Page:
Ohio Teen-Ager Hit By Puck At NHL Game Dies

By RUSTY MILLER, AP Sports Writer

COLUMBUS, Ohio (AP) - A teen-age girl hit by a puck at an NHL game has died, a hospital said Tuesday.

Children's Hospital said Brittanie Cecil, 13, died Monday night. The girl was struck in the head by a shot early in the Columbus Blue Jackets' 3-1 victory over the Calgary Flames on Saturday night at Nationwide Arena.

"Our fans mean the world to us," said Doug MacLean, Blue Jackets general manager. "This loss has profound effect on the entire Blue Jackets family. As the father of a 14-year-old and an 11-year-old, I can't imagine the grief the family is experiencing."

Witnesses said the puck flew over the high glass at the west end of the rink, glanced off another spectator and hit the girl on the head. Jackets' player Espen Knutsen had made the shot. The teen was seen standing, with a jacket being held to her head, after being hit.

It is believed to be the first death of a fan hit by a puck at an NHL game.

NHL spokesman Frank Brown said Tuesday he could not recall any other fan killed by a puck.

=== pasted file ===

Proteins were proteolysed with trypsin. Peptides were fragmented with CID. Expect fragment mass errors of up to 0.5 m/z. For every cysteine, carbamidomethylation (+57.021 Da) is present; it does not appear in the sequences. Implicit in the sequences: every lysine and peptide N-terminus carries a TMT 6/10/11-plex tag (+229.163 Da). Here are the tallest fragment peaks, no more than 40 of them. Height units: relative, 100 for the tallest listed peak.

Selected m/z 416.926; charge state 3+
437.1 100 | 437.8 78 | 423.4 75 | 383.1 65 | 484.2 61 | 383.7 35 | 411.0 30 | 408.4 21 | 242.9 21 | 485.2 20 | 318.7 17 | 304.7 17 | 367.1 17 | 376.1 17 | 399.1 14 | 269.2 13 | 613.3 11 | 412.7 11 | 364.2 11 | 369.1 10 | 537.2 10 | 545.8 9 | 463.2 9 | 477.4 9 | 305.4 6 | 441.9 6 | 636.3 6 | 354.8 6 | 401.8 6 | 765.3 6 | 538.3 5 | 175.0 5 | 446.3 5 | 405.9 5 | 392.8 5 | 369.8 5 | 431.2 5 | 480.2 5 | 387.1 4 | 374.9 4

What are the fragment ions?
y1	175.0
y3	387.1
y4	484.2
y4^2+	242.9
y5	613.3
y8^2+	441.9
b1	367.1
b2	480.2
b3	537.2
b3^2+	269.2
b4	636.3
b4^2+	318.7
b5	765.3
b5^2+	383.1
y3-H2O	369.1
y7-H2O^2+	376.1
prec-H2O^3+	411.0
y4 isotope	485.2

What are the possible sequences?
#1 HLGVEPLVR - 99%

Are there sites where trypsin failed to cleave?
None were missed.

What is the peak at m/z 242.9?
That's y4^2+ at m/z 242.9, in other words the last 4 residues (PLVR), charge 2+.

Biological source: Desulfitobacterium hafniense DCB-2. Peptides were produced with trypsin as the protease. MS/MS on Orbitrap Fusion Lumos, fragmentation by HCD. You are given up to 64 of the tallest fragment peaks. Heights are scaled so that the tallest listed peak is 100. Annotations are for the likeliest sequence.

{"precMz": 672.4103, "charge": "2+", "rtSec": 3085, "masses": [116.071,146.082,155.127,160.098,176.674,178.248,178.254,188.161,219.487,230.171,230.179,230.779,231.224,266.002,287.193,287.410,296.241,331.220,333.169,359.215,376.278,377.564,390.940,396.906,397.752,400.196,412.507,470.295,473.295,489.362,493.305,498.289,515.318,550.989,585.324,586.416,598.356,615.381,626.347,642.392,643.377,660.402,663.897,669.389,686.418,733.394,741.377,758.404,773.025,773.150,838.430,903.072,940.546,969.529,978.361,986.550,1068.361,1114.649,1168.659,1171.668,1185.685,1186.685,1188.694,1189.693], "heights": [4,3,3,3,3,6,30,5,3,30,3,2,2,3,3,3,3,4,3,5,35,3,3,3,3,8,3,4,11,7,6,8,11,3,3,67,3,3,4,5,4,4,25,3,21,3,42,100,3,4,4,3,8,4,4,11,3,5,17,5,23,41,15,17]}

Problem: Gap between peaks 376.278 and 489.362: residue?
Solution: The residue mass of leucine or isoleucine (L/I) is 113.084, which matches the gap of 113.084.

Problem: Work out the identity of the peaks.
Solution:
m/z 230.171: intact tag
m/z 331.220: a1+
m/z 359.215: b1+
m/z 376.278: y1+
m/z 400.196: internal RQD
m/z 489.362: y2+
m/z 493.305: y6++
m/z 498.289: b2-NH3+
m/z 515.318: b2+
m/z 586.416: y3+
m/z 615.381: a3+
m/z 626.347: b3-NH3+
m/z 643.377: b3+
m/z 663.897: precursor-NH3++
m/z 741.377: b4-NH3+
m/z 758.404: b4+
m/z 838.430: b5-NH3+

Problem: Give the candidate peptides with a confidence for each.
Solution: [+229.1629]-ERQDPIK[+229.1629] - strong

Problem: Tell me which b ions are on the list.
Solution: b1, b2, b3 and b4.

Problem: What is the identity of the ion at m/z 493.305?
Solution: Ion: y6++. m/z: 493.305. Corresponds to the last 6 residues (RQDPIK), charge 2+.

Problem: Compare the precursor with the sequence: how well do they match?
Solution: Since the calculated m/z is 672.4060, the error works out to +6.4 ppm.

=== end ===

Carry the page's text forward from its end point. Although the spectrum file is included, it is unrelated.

He said one NHL player died from injuries suffered in a game. Bill Masterton died Jan. 15, 1968, days after falling.

Teams warn spectators over the public-address system about pucks flying into the crowd. They also place warnings on scoreboards and on the back of each ticket.

Although rare, spectators have been killed and seriously injured at minor league hockey games. In the low minor leagues and the amateur ranks, the glass is not as high around the rink.

A 21-year-old Canadian man was killed on March 5, 2000, after being struck by a shot that flew into the crowd during a South East Manitoba Hockey League game between Altona and Carman a week earlier.

A 9-year-old girl was killed by a stray puck in 1979 after being hit in the forehead during a game in Sainte-Marie.

In 1984, a 10-year-old boy in Spokane, Wash., was killed when hit with a puck while watching an exhibition game between the Spokane Eagles and Spokane Chiefs.

(Copyright 2002 by The Associated Press. All Rights Reserved.)